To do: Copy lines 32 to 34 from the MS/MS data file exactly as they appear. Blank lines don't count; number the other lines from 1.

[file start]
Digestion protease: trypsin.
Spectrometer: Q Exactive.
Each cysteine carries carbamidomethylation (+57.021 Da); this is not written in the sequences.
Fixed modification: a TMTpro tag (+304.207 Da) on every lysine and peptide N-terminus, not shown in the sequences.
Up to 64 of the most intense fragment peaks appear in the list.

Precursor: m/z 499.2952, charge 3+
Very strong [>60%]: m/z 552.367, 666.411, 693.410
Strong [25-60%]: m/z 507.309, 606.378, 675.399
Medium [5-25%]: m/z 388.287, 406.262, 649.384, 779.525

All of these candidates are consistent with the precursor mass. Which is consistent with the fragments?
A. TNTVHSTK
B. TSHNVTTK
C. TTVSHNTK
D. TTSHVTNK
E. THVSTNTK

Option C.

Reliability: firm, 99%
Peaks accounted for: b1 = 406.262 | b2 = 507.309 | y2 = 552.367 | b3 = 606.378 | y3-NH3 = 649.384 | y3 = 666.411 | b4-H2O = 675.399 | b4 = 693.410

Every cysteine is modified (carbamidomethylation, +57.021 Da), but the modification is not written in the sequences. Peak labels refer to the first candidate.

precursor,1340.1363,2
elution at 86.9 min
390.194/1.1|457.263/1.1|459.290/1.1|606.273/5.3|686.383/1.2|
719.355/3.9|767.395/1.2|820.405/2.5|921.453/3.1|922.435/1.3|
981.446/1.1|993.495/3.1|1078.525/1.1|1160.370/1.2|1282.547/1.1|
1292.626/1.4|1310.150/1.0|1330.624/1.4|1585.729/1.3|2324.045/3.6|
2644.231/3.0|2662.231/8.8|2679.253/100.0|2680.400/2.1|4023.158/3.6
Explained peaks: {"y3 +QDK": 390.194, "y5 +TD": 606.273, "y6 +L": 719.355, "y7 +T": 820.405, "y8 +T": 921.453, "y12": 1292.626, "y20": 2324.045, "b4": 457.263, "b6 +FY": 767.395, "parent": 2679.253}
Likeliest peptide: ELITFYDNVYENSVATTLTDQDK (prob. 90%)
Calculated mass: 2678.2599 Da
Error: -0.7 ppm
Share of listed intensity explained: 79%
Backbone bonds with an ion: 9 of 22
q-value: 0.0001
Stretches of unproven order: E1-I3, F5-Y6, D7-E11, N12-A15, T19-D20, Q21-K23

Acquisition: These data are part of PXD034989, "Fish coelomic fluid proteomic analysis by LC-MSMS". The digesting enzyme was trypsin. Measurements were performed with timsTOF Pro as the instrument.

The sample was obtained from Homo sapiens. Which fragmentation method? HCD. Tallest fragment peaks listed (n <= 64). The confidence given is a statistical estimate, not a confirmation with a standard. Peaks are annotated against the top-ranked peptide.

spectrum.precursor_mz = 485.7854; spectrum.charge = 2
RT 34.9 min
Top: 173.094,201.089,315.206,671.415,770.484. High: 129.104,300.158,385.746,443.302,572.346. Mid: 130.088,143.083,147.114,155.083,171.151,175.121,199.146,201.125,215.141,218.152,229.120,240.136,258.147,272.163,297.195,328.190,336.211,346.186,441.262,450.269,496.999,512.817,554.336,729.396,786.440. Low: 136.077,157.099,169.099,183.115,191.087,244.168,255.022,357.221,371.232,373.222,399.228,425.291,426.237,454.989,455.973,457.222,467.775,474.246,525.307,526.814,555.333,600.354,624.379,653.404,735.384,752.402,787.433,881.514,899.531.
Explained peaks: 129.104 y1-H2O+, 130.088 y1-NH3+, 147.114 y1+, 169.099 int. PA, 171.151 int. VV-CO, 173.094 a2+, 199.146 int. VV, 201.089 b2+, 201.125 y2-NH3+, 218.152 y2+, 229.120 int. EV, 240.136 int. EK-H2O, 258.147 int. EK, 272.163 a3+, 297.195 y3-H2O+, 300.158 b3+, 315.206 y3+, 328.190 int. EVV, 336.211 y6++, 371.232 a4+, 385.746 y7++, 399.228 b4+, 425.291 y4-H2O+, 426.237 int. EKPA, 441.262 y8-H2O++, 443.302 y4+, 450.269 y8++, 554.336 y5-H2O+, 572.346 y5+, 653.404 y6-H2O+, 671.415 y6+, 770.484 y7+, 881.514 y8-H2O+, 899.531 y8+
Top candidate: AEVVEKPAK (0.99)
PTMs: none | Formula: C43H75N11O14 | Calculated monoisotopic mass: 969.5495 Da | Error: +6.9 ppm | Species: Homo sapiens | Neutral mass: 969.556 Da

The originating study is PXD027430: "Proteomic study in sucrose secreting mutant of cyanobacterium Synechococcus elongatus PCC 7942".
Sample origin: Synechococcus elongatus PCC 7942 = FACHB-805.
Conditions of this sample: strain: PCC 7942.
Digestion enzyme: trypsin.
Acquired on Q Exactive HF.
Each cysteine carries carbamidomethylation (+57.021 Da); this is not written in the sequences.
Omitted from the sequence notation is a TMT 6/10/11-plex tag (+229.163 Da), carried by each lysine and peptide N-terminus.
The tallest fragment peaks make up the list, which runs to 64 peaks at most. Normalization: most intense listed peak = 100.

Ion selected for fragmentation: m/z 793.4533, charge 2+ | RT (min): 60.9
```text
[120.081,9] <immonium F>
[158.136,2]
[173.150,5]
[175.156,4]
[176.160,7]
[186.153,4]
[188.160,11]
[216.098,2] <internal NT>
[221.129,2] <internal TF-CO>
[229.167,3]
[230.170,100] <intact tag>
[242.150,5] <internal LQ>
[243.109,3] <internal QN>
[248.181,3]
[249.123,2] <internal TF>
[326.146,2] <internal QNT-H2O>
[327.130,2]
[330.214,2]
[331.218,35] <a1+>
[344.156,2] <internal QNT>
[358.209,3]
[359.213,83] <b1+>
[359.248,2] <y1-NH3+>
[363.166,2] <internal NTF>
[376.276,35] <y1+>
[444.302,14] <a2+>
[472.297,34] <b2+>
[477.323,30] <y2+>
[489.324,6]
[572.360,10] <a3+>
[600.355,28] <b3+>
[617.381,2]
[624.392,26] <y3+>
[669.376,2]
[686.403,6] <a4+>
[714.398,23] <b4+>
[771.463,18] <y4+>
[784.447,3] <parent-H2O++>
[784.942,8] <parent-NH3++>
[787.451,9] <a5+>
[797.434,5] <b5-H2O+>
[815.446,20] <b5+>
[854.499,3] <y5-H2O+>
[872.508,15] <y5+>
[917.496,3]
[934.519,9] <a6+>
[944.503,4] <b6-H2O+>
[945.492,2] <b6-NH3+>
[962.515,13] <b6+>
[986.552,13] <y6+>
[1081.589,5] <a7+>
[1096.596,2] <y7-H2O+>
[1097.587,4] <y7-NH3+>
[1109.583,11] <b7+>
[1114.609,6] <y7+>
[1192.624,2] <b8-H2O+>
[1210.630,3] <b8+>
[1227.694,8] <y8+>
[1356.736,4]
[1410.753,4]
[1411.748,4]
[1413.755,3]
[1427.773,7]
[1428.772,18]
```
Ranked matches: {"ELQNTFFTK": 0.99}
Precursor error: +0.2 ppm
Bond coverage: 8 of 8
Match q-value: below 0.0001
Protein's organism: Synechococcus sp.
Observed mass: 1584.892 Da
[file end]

Backbone bonds with an ion: 9 of 22
q-value: 0.0001
Stretches of unproven order: E1-I3, F5-Y6, D7-E11, N12-A15, T19-D20, Q21-K23